Ferocious was in Oklahoma City last weekend, only five or six hours away, and I was upset that I couldn’t spend the necessary 12 hours in the car to get to see him. For those of you who might not know, “Ferocious” was the name I gave one of my security guys in Afghanistan. I nicknamed him that not because he was actually ferocious (although he looked pretty ferocious), but because I wanted to write about him in my blog without using his name. I nicknamed the other man “Huge” for reasons you can imagine. Truthfully, Ferocious could have been Huge as well, because he is. I don’t know his height, but his arms are big around as tree trunks – or so it seemed at the time.
When I went to Afghanistan, I first went to Kabul, spending three days becoming acclimated to the time change and to the idea I was in a war zone. Then I flew to Herat. When I got off the plane, I saw Ron, one of my colleagues I had met in Kabul, and he was accompanied by two gigantic men. Ron asked me about my luggage, and I pointed out my two humongous bags stuffed with everything I would need for six months. I started to say, “They’re really heavy,” but by the time I got out “They’re,” each gigantic man, standing on the tarmac, had picked up a suitcase from the baggage area on the plane and lifted it down and carried it, not pulled it, over to me.
Thus, Huge and Ferocious were named.
That day, before we got to the camp, Ron had to find some items on the Italian air base, which was where my plane had landed. Huge and Ferocious stayed with me, because I knew absolutely nothing about anything. They were a little shocked, I think, when I explained I needed to find a ladies’ room; they hemmed and hawed, and finally said they didn’t know where a ladies’ room might be. So, both good sports, they wandered around with me until we found one. It wasn’t marked at all, so they agreed to stand outside the door until I exited. From that moment, we became fast friends.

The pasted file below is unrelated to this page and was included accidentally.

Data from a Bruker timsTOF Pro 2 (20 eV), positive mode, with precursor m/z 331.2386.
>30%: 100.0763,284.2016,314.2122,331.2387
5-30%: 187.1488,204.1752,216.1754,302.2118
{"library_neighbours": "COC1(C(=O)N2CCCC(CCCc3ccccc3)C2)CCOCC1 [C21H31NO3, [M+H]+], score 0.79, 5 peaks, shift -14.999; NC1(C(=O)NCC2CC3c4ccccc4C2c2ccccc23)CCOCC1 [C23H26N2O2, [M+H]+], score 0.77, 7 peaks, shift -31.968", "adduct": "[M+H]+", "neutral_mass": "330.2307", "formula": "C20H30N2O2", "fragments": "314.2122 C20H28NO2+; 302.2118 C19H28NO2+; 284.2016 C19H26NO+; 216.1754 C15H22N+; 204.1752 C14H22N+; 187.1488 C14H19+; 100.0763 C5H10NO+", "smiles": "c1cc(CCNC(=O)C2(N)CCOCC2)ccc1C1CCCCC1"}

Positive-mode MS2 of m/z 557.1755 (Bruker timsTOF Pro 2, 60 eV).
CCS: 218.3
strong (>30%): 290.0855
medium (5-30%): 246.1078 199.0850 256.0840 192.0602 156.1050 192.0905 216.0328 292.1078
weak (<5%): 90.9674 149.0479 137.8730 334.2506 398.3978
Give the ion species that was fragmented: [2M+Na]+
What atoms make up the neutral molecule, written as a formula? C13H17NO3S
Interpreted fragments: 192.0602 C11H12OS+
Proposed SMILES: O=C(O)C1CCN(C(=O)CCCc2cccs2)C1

I often ate dinner with Ferocious, once asking him about how he had determined that private security was the career for him. He told me that he first was a British soldier – yes, he has a lovely accent – and then decided that he wanted to stay in the military service, but not as a soldier. So he took the necessary six-month training for personal security and then he did extra duty in South Africa for five weeks riding along with paramedics and other first responders. That stint allowed him to apply for more jobs in high-danger zones. Afghanistan was most certainly a danger zone.
For the last three weeks of my time in Herat, the camp was under a credible threat – Taliban fighters were threatening an attack on the camp. I was scared and asked Ferocious what that meant as far as our safety. He told me that if anything happened, he would come grab my supervisor and me, get us in the truck, and drive us to the Italian base. Then he added, “Don’t worry about it. They’re really bad shots.”
The night before I left for Kabul, I treated Huge and Ferocious to a pizza on the Italian base, and we said our good-byes, although I knew I would see them when they took me to the plane at 5 a.m. the next day. As we waited in the truck for the plane to land so I could hurry on and they could once again carry my humongous bags, we promised to stay in touch, and thanks to social media, we have.
Sometimes, we connect with people who have an unexpected impact on our lives. Who knew that I would befriend a Brit I met on the other side of the world? I would have loved to get to Oklahoma City last week to see Ferocious, but I think that we will meet again, though I know not where. I’m looking forward to it.